BioNTech plans to produce vaccines in Singapore

May 12, 2021: -On Monday, BioNTech announced it would set up its Southeast Asia headquarters in Singapore and build a manufacturing facility in the city-state to produce its messenger RNA vaccines and different medicines to treat infectious diseases and cancer.

The new site would produce hundreds of million doses of mRNA-based vaccines per year, depending on the particular vaccine. The facility could be operational by 2023, says the German biotechnology company. It would allow the firm to scale up production for Southeast Asia to address pandemic threats in the future.

The Singapore Economic Development Board, a government agency under the trade ministry, supports BioNTech’s expansion. The venture is expected to create up to 80 additional jobs in the country.

“Having multiple nodes in our production network is an important strategic step in building out our global footprint and capabilities,” Ugur Sahin, CEO, and co-founder of BioNTech, said.

“With this planned mRNA production facility, we will raise our overall network capacity and expand our ability to manufacture and deliver our mRNA vaccines and therapies to people around the world.”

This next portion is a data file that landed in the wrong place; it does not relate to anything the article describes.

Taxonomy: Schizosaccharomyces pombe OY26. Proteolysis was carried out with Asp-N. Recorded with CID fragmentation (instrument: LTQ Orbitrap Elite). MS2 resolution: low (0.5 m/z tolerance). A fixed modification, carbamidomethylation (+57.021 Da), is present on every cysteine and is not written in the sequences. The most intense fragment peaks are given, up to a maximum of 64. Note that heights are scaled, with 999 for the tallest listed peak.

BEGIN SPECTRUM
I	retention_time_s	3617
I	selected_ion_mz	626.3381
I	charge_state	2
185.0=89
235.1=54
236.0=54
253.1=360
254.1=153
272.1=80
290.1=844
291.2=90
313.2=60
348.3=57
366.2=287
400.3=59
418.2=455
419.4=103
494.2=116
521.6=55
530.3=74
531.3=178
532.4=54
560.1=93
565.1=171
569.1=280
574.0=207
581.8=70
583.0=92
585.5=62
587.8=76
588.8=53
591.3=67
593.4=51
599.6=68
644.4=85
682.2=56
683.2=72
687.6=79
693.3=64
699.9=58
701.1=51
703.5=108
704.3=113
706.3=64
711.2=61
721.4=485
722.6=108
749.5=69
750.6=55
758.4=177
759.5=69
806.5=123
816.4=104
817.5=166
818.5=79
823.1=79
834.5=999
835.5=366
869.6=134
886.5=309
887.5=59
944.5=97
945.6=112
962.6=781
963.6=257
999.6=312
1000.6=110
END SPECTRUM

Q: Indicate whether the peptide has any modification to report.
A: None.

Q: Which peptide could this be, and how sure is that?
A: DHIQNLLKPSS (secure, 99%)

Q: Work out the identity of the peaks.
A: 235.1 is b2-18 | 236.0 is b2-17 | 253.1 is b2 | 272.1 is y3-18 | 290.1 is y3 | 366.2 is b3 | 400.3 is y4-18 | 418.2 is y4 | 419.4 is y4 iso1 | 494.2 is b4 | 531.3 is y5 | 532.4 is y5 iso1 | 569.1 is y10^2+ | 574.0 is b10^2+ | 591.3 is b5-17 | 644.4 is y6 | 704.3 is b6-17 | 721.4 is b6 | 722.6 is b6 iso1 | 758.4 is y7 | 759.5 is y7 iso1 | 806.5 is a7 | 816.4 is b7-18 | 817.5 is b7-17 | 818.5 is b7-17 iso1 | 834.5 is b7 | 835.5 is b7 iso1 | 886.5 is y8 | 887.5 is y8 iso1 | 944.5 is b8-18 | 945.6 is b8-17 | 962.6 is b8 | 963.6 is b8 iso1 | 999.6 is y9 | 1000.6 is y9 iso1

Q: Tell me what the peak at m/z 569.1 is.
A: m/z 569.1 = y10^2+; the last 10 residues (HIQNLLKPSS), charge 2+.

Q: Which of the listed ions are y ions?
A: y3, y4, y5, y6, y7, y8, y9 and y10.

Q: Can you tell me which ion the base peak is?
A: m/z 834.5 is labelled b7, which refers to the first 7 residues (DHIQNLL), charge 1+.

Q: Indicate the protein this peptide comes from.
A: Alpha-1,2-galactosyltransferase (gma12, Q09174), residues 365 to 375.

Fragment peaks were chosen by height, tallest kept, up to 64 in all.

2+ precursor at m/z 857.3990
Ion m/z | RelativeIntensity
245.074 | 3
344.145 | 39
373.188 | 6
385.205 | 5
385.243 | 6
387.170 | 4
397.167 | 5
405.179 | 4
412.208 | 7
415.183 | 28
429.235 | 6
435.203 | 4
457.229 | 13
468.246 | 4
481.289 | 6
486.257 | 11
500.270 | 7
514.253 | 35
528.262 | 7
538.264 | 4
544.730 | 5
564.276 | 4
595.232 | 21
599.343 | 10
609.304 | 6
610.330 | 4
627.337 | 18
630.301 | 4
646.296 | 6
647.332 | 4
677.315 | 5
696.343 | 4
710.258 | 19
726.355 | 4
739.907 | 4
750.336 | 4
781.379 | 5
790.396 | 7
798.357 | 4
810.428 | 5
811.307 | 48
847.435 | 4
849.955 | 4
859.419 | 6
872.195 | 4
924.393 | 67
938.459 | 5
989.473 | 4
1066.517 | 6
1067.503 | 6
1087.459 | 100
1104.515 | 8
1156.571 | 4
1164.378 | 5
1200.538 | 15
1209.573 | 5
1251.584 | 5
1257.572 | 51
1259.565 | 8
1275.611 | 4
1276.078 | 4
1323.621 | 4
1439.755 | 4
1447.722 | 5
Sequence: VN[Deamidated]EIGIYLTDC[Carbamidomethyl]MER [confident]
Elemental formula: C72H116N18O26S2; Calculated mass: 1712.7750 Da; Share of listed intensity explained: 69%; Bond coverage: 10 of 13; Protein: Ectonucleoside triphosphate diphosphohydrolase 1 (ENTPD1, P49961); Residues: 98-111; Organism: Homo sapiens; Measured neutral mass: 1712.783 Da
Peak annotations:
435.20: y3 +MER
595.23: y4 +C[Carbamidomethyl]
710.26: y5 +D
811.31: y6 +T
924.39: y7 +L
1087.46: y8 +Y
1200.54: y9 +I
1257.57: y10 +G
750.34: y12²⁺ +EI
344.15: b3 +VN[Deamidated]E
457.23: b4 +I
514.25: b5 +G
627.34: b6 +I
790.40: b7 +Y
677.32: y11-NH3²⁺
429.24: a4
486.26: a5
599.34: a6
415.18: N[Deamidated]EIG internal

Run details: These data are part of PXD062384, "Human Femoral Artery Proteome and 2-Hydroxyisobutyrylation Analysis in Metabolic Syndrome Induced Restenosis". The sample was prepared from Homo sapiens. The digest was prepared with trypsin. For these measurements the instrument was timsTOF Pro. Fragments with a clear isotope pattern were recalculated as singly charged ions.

Last year, the Mainz, Germany-based company set up its U.S. headquarters in Cambridge, Massachusetts.

The United States has distributed 170 million doses of the Pfizer-BioNTech vaccine under emergency authorization from the Food and Drug Administration. The companies have started seeking full approval for their shot for use in people 16 and older in the U.S.

Two shots are required, 21 days apart, and the vaccine is 95% effective at preventing laboratory-confirmed Covid-19 illness in people without evidence of the previous infection, the Centers for Disease Control and Prevention said.

Since the vaccination against Covid-19 began, countries have scrambled to secure access to enough shots to inoculate their population. Last month, the World Health Organization said wealthy countries had received the vast majority of Covid-19 doses while developing nations have obtained less than 1%.